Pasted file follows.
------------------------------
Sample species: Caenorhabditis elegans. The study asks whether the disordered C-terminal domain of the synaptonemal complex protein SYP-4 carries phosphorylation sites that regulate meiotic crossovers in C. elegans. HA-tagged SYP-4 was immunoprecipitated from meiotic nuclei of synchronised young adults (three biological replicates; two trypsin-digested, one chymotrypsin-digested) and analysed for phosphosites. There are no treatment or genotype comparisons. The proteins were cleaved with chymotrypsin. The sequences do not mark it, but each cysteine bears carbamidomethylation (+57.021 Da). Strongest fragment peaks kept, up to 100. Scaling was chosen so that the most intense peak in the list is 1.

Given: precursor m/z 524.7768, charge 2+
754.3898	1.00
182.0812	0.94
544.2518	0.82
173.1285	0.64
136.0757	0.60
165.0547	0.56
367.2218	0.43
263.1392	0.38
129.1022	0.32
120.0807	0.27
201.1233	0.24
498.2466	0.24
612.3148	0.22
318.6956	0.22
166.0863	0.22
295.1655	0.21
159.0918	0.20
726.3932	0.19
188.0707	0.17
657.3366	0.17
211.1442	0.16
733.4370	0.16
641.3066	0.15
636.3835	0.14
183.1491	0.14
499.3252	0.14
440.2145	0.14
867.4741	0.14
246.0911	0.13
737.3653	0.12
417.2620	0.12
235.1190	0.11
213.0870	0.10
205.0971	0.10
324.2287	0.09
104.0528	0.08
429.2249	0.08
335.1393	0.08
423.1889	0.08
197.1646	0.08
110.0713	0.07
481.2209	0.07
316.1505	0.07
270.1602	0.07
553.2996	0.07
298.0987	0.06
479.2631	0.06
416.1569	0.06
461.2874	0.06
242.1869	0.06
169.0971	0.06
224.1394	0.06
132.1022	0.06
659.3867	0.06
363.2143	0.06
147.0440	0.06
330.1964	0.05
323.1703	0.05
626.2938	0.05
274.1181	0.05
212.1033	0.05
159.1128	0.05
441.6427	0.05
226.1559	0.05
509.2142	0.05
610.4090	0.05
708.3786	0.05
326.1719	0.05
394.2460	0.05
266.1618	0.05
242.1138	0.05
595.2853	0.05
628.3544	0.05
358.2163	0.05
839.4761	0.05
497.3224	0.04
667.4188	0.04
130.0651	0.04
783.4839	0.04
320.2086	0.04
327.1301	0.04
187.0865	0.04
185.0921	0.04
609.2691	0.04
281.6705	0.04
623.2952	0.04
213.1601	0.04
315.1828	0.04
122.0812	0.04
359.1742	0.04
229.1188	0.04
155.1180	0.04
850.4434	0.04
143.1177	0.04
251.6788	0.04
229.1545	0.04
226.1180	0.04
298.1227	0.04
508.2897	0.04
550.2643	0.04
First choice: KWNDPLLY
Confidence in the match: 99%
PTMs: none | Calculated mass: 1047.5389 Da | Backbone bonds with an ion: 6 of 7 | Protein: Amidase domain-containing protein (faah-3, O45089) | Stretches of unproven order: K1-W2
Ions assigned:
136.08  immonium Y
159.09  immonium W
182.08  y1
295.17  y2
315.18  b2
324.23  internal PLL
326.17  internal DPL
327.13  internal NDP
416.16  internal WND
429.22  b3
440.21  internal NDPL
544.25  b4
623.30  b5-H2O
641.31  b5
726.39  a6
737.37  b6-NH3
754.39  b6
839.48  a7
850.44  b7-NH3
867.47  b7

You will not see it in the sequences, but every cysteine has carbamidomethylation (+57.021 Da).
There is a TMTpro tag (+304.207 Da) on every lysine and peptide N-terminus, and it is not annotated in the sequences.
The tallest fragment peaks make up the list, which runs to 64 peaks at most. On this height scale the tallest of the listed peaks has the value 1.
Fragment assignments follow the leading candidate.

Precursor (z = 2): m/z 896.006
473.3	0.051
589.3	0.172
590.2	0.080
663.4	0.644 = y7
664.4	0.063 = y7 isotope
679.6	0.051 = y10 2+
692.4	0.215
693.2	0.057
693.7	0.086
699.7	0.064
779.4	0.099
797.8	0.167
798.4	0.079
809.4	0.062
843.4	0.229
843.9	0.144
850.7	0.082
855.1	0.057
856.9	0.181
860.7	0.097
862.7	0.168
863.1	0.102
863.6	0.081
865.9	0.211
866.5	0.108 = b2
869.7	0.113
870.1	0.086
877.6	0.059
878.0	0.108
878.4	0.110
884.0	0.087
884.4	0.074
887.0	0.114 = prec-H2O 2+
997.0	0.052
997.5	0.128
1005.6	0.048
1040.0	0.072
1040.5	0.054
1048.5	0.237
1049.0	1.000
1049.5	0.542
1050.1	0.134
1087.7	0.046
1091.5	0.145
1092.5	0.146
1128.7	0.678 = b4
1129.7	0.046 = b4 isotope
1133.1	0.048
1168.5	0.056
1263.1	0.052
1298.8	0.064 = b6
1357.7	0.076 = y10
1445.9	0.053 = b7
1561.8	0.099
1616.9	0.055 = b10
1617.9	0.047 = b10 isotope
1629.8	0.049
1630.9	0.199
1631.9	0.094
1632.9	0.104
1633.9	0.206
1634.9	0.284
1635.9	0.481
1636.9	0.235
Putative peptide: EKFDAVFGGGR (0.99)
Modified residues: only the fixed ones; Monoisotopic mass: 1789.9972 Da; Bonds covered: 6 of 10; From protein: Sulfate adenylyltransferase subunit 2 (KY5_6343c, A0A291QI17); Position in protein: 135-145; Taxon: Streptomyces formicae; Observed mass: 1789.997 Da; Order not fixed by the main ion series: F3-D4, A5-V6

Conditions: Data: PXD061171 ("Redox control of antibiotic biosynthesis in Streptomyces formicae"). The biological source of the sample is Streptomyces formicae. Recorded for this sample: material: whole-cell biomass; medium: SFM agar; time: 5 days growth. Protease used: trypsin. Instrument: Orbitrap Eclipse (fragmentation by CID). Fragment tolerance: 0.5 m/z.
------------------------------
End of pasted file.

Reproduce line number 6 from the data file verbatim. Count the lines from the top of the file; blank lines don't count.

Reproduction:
173.1285	0.64